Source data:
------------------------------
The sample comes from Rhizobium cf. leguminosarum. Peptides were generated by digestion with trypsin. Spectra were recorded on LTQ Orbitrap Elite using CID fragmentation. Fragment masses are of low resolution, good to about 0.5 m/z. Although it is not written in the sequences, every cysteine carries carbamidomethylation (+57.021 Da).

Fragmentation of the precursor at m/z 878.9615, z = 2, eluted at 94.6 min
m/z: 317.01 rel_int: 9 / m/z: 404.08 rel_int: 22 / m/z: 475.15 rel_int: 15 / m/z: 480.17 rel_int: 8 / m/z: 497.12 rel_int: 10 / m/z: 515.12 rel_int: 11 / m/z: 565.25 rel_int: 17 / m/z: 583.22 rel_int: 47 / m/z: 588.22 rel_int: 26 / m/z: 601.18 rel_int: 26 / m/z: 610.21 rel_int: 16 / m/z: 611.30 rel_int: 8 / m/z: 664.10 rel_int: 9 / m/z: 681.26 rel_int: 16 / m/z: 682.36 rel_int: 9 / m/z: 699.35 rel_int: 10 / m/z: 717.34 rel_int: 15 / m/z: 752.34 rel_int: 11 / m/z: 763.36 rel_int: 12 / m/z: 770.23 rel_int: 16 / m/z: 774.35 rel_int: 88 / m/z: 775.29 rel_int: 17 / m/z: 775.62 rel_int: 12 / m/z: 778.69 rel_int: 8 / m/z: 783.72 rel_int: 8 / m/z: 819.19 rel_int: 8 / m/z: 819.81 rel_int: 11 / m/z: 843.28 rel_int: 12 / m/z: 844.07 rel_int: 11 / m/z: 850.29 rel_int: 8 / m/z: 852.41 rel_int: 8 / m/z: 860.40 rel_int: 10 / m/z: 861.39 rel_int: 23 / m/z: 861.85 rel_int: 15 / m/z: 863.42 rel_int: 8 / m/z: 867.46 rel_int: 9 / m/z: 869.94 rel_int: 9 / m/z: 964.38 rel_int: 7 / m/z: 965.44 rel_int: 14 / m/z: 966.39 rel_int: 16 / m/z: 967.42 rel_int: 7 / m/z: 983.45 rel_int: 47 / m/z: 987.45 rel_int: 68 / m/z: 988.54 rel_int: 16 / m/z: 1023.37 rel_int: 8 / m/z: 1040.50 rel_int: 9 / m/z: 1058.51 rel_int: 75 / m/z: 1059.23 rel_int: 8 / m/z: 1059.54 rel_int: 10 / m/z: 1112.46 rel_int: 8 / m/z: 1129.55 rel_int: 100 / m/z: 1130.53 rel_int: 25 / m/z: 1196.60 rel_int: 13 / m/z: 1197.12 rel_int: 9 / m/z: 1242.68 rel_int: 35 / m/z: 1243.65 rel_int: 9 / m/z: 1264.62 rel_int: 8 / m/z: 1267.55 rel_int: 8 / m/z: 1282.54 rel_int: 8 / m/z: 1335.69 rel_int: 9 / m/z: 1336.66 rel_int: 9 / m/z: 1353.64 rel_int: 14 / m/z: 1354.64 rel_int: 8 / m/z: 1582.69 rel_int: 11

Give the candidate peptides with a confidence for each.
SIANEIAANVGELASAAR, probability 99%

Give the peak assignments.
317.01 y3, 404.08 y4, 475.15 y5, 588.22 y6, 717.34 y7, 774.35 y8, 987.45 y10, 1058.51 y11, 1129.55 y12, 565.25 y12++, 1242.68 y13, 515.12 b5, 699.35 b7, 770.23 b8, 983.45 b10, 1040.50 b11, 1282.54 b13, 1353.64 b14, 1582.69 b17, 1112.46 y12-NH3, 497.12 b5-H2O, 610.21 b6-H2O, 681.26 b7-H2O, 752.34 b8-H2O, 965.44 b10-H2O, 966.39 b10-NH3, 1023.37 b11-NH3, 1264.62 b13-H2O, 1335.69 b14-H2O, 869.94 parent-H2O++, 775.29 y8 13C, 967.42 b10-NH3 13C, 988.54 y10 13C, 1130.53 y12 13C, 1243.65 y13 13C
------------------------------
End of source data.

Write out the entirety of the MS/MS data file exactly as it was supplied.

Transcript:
The sample comes from Rhizobium cf. leguminosarum. Peptides were generated by digestion with trypsin. Spectra were recorded on LTQ Orbitrap Elite using CID fragmentation. Fragment masses are of low resolution, good to about 0.5 m/z. Although it is not written in the sequences, every cysteine carries carbamidomethylation (+57.021 Da).

Fragmentation of the precursor at m/z 878.9615, z = 2, eluted at 94.6 min
m/z: 317.01 rel_int: 9 / m/z: 404.08 rel_int: 22 / m/z: 475.15 rel_int: 15 / m/z: 480.17 rel_int: 8 / m/z: 497.12 rel_int: 10 / m/z: 515.12 rel_int: 11 / m/z: 565.25 rel_int: 17 / m/z: 583.22 rel_int: 47 / m/z: 588.22 rel_int: 26 / m/z: 601.18 rel_int: 26 / m/z: 610.21 rel_int: 16 / m/z: 611.30 rel_int: 8 / m/z: 664.10 rel_int: 9 / m/z: 681.26 rel_int: 16 / m/z: 682.36 rel_int: 9 / m/z: 699.35 rel_int: 10 / m/z: 717.34 rel_int: 15 / m/z: 752.34 rel_int: 11 / m/z: 763.36 rel_int: 12 / m/z: 770.23 rel_int: 16 / m/z: 774.35 rel_int: 88 / m/z: 775.29 rel_int: 17 / m/z: 775.62 rel_int: 12 / m/z: 778.69 rel_int: 8 / m/z: 783.72 rel_int: 8 / m/z: 819.19 rel_int: 8 / m/z: 819.81 rel_int: 11 / m/z: 843.28 rel_int: 12 / m/z: 844.07 rel_int: 11 / m/z: 850.29 rel_int: 8 / m/z: 852.41 rel_int: 8 / m/z: 860.40 rel_int: 10 / m/z: 861.39 rel_int: 23 / m/z: 861.85 rel_int: 15 / m/z: 863.42 rel_int: 8 / m/z: 867.46 rel_int: 9 / m/z: 869.94 rel_int: 9 / m/z: 964.38 rel_int: 7 / m/z: 965.44 rel_int: 14 / m/z: 966.39 rel_int: 16 / m/z: 967.42 rel_int: 7 / m/z: 983.45 rel_int: 47 / m/z: 987.45 rel_int: 68 / m/z: 988.54 rel_int: 16 / m/z: 1023.37 rel_int: 8 / m/z: 1040.50 rel_int: 9 / m/z: 1058.51 rel_int: 75 / m/z: 1059.23 rel_int: 8 / m/z: 1059.54 rel_int: 10 / m/z: 1112.46 rel_int: 8 / m/z: 1129.55 rel_int: 100 / m/z: 1130.53 rel_int: 25 / m/z: 1196.60 rel_int: 13 / m/z: 1197.12 rel_int: 9 / m/z: 1242.68 rel_int: 35 / m/z: 1243.65 rel_int: 9 / m/z: 1264.62 rel_int: 8 / m/z: 1267.55 rel_int: 8 / m/z: 1282.54 rel_int: 8 / m/z: 1335.69 rel_int: 9 / m/z: 1336.66 rel_int: 9 / m/z: 1353.64 rel_int: 14 / m/z: 1354.64 rel_int: 8 / m/z: 1582.69 rel_int: 11

Give the candidate peptides with a confidence for each.
SIANEIAANVGELASAAR, probability 99%

Give the peak assignments.
317.01 y3, 404.08 y4, 475.15 y5, 588.22 y6, 717.34 y7, 774.35 y8, 987.45 y10, 1058.51 y11, 1129.55 y12, 565.25 y12++, 1242.68 y13, 515.12 b5, 699.35 b7, 770.23 b8, 983.45 b10, 1040.50 b11, 1282.54 b13, 1353.64 b14, 1582.69 b17, 1112.46 y12-NH3, 497.12 b5-H2O, 610.21 b6-H2O, 681.26 b7-H2O, 752.34 b8-H2O, 965.44 b10-H2O, 966.39 b10-NH3, 1023.37 b11-NH3, 1264.62 b13-H2O, 1335.69 b14-H2O, 869.94 parent-H2O++, 775.29 y8 13C, 967.42 b10-NH3 13C, 988.54 y10 13C, 1130.53 y12 13C, 1243.65 y13 13C